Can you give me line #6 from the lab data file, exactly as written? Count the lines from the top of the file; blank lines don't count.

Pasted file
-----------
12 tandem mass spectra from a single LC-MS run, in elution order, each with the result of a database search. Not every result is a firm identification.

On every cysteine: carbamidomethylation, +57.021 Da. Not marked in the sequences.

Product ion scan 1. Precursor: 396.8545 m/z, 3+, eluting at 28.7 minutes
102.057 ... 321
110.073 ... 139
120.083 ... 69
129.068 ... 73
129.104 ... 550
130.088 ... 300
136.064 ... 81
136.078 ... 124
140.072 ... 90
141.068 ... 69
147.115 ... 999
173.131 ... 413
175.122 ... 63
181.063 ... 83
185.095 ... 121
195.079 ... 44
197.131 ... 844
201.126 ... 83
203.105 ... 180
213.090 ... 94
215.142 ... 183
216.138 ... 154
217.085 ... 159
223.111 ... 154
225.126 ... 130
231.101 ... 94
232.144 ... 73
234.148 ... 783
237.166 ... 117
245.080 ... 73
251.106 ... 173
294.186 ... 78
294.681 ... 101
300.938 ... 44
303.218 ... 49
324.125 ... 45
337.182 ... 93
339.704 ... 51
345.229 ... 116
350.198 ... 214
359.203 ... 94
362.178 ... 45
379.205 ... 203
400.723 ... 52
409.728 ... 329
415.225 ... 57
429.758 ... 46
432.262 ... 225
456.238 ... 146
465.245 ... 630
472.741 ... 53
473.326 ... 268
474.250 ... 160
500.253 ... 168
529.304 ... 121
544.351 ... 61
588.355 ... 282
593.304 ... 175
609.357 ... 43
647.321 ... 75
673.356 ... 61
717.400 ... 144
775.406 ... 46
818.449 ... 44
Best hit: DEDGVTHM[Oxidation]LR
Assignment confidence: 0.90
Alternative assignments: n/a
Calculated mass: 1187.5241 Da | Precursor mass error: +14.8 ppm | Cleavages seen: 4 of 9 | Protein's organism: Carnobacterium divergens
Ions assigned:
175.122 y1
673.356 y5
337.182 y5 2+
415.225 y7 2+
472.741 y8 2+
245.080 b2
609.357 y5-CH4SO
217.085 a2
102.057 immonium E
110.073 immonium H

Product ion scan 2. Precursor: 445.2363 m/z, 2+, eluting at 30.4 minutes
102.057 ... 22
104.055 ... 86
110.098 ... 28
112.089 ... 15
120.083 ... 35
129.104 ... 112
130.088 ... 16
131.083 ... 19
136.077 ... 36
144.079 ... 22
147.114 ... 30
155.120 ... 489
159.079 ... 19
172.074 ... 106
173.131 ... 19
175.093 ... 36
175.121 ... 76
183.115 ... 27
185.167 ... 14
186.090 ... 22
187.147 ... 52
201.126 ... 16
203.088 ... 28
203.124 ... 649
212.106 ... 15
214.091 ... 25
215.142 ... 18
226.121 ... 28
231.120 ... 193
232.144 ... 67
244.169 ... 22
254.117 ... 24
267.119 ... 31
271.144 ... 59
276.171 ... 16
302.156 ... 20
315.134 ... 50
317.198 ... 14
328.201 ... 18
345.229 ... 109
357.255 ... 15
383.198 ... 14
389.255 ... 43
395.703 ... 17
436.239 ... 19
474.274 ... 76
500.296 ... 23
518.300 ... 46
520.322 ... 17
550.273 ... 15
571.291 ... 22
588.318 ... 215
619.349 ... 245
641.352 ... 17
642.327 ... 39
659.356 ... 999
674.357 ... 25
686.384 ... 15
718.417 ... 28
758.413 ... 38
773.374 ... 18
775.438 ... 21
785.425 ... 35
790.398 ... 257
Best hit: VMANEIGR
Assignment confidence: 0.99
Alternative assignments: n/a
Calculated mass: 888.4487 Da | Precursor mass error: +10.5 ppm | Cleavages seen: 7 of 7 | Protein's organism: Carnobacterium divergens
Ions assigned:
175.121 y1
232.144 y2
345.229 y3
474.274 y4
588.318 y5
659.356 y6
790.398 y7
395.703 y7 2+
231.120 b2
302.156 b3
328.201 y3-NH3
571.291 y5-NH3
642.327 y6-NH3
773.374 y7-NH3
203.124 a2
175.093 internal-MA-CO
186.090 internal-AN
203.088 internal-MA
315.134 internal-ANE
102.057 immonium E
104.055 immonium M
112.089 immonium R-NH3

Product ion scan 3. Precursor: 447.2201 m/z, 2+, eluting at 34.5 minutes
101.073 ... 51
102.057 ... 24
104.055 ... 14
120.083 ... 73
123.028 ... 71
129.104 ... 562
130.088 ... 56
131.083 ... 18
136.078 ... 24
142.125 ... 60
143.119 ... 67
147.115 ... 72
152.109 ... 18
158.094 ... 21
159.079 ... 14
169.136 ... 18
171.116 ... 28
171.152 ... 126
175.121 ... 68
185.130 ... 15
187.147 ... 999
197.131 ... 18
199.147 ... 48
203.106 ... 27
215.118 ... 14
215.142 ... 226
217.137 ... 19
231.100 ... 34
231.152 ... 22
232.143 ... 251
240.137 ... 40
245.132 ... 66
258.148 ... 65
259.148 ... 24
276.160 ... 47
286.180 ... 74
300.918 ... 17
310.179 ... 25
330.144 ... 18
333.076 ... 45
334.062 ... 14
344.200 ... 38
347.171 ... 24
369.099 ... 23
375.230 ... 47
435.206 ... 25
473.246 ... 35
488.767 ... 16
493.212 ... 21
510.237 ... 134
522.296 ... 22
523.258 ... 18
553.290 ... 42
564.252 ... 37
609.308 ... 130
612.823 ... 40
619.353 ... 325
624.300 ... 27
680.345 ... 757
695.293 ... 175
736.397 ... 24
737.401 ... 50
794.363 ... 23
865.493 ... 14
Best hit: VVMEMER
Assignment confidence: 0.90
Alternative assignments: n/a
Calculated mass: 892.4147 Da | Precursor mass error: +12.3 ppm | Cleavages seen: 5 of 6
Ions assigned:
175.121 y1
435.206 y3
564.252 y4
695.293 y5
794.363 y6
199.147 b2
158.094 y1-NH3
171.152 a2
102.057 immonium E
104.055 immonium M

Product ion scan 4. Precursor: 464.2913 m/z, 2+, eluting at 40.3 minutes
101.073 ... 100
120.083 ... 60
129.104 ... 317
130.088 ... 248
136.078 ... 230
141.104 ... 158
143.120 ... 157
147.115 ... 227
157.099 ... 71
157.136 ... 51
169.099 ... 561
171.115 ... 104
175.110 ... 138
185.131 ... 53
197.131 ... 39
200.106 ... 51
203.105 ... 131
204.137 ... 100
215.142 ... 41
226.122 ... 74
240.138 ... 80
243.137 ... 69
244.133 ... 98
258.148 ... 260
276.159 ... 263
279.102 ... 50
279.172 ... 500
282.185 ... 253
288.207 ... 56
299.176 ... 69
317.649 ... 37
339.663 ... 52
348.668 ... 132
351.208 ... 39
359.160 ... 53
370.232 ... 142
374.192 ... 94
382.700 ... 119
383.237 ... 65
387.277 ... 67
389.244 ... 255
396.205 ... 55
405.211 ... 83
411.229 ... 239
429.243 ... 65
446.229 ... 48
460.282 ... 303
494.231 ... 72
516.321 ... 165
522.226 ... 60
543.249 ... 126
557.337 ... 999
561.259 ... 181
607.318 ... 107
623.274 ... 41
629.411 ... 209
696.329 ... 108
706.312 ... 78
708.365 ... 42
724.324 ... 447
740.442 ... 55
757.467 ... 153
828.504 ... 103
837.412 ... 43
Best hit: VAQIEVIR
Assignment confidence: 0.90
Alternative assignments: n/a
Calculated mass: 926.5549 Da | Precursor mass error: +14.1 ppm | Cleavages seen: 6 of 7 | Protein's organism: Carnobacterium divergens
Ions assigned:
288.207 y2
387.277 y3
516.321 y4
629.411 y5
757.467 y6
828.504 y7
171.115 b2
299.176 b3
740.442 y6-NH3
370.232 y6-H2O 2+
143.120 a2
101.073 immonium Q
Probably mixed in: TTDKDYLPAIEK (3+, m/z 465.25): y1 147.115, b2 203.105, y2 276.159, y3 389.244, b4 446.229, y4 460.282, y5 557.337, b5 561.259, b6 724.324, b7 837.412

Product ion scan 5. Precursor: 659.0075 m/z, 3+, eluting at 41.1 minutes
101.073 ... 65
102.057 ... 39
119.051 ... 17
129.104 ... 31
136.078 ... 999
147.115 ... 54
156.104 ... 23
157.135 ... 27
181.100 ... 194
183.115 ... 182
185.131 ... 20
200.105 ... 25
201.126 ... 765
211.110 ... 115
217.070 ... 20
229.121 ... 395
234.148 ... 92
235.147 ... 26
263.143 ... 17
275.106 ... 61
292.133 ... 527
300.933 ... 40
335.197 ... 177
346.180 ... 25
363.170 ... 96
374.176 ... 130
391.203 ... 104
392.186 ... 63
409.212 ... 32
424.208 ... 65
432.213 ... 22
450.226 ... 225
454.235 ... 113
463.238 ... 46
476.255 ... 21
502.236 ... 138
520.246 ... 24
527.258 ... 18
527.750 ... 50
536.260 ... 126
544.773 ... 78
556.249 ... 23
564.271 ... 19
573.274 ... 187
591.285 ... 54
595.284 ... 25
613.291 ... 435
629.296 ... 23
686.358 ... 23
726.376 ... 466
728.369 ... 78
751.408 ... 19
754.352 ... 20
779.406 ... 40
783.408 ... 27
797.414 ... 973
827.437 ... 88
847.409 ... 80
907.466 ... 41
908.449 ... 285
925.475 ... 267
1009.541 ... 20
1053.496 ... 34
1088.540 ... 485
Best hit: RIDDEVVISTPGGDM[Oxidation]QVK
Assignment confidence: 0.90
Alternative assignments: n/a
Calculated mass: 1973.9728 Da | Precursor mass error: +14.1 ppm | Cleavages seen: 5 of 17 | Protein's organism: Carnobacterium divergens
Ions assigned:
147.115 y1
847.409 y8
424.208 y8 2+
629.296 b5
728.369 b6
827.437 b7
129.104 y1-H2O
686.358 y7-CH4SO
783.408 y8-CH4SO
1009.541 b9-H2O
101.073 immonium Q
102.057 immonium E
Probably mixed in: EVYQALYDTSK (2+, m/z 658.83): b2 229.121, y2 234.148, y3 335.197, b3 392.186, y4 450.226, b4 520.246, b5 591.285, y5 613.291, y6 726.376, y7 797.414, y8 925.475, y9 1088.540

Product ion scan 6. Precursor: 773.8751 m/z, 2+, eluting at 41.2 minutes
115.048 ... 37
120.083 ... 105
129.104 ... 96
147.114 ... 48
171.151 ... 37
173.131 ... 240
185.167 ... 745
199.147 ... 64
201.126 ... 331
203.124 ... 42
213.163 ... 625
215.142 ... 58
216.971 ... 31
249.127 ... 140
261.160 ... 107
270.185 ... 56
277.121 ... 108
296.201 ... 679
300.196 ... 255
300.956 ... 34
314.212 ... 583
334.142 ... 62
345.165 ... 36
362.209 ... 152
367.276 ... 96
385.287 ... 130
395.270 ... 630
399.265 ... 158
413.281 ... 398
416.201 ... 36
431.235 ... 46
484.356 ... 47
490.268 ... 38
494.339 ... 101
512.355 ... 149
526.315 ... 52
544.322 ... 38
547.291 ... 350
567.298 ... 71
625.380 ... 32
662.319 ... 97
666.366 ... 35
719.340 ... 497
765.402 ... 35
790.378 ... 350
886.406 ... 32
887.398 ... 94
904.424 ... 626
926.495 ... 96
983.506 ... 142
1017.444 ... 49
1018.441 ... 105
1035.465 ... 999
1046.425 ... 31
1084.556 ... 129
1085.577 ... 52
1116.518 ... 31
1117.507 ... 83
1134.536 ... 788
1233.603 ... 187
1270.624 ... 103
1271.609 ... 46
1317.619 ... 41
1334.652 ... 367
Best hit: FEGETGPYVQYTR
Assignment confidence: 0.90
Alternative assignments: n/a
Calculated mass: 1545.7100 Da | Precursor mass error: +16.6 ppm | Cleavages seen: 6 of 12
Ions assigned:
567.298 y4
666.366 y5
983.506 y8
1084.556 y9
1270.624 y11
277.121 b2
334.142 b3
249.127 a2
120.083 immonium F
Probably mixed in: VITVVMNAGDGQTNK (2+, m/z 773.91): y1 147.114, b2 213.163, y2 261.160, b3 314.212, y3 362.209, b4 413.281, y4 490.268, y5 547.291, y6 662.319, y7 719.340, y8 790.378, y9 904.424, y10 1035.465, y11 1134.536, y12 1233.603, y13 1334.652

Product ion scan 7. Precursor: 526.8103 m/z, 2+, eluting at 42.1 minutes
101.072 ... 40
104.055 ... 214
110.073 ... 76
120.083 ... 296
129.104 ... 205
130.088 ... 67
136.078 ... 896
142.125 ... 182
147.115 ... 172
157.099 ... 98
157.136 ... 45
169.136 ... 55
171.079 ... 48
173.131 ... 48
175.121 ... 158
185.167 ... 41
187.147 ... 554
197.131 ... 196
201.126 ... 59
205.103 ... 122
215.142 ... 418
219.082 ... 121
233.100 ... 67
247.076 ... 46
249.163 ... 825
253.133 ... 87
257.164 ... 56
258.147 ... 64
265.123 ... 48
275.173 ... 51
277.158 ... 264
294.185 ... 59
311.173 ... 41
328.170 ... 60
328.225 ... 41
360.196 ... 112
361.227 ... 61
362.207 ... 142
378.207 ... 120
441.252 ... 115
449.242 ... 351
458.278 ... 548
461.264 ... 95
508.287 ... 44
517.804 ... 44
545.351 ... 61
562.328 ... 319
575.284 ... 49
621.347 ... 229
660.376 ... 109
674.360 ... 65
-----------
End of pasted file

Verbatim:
120.083 ... 69